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Making decisions

 

How do deputies have to make decisions?

The deputy is required by law to make decisions in the best interests of the person lacking capacity. They have to try and include them as much as possible in the decision making process. The deputy has to think about how would the person concerned make this decision.  They also have to consider any documents or information the person has written, which might help them as their deputy to make decisions for them.

The Mental Capacity Act 2005 Code of Practice at 8.50 outlines how deputies must act. Deputies must:

    • follow the Act’s statutory principle
    • make decisions or act in the best interests of the person who lacks capacity 
    • have regard to the guidance in this Code of Practice 
    • only make decisions the Court has given them authority to make. 

Property and Affairs Decisions

The Mental Capacity Act Code of Practice at 8.35 says that a Financial deputy can be appointed to:

    • Deal with cash assets over a specified amount that remain after any debts have been paid.
    • To buy and sell a person’s property.
    • Where the person has a level of income or capital that the court thinks a deputy needs to manage.

Personal Welfare Decisions

The Mental Capacity Act Code of Practice at 8.38 directs that a Health and Welfare deputy will only be required in the most difficult cases where: 

Important and necessary actions cannot be carried out without the court’s authority.

There is no other way of settling the matter in the best interests of the person who lacks capacity to make particular welfare decisions

What cannot a Deputy do

There are certain things which a deputy may not is restricted from doing. This is why when making an application for deputy ship order care needs to be taken with constructing the required order which the court is to grant. Solicitors are in a good position to draft suitable orders relevant to the situation which the deputy needs to manage.

The Mental Capacity Act Code of Practice at 8.46 sets out some specific restrictions on a deputy’s powers. In particular, a deputy has no authority to make decisions or take action:

if they do something that is intended to restrain the person who lacks capacity – apart from under certain circumstances:

    • if they think that the person concerned has capacity to make the particular decision for themselves 
    • if their decision goes against a decision made by an attorney acting under a Lasting Power of Attorney granted by the person before they lost capacity, or 
    • to refuse the provision or continuation of life-sustaining treatment for a person who lacks capacity to consent – such decisions must be taken by the court.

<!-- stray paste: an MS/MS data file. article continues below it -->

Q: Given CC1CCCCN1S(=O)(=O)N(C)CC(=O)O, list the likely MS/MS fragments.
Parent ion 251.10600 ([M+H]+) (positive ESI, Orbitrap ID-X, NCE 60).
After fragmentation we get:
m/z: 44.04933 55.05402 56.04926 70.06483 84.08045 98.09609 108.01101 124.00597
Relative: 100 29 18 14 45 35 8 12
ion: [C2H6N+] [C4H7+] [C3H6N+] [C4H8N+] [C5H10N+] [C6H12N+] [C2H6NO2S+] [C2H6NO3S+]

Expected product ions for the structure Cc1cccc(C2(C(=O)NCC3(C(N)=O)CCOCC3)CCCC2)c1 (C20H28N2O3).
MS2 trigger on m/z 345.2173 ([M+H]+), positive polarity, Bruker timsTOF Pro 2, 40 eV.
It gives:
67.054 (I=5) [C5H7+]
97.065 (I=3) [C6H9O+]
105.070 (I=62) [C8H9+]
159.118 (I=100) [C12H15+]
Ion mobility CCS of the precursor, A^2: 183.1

If a deputy thinks their powers are not enough for them to carry out their duties effectively, they can apply to the court to change their powers.

The Mental Capacity Act 2005 Code of Practice 8.50 outlines how deputies are to act. This means that someone considering being a deputy on behalf of a vulnerable adult should think carefully before they take up the role. Deputies must:

    • follow the Act’s statutory principle
    • make decisions or act in the best interests of the person who lacks capacity 
    • have regard to the guidance in this Code of Practice 
    • only make decisions the Court has given them authority to make. 

The Mental Capacity Act 2005 Code of Practice at 8.56 details what deputies can do. Deputies must carry out their duties carefully and responsibly. For example, 

They have a duty to: 

    • act with due care and skill (duty of care) 
    • not take advantage of their situation (fiduciary duty) 
    • indemnify the person against liability to third parties caused by the deputy’s negligence 
    • not delegate duties unless authorised to do so 
    • act in good faith 
    • respect the person’s confidentiality, and 
    • comply with the directions of the Court of Protection. 

Property and affairs deputies also have a duty to: 

    • keep accounts, and 
    • keep the person’s money and property separate from own finances. 

Craybeck Law offers a free one years aftercare service to our deputy clients to help you with being a deputy. Contact Craybeck Law to see how they can assist you with becoming a deputy.

 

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Craybeck Law LLP is a central London law firm with an office in Benfleet Essex. We will come and visit you at home for no extra charge if you live within the M25 area or close to it.

Craybeck Law LLP is authorised and regulated by the Solicitors Regulation Authority (SRA No. 646667)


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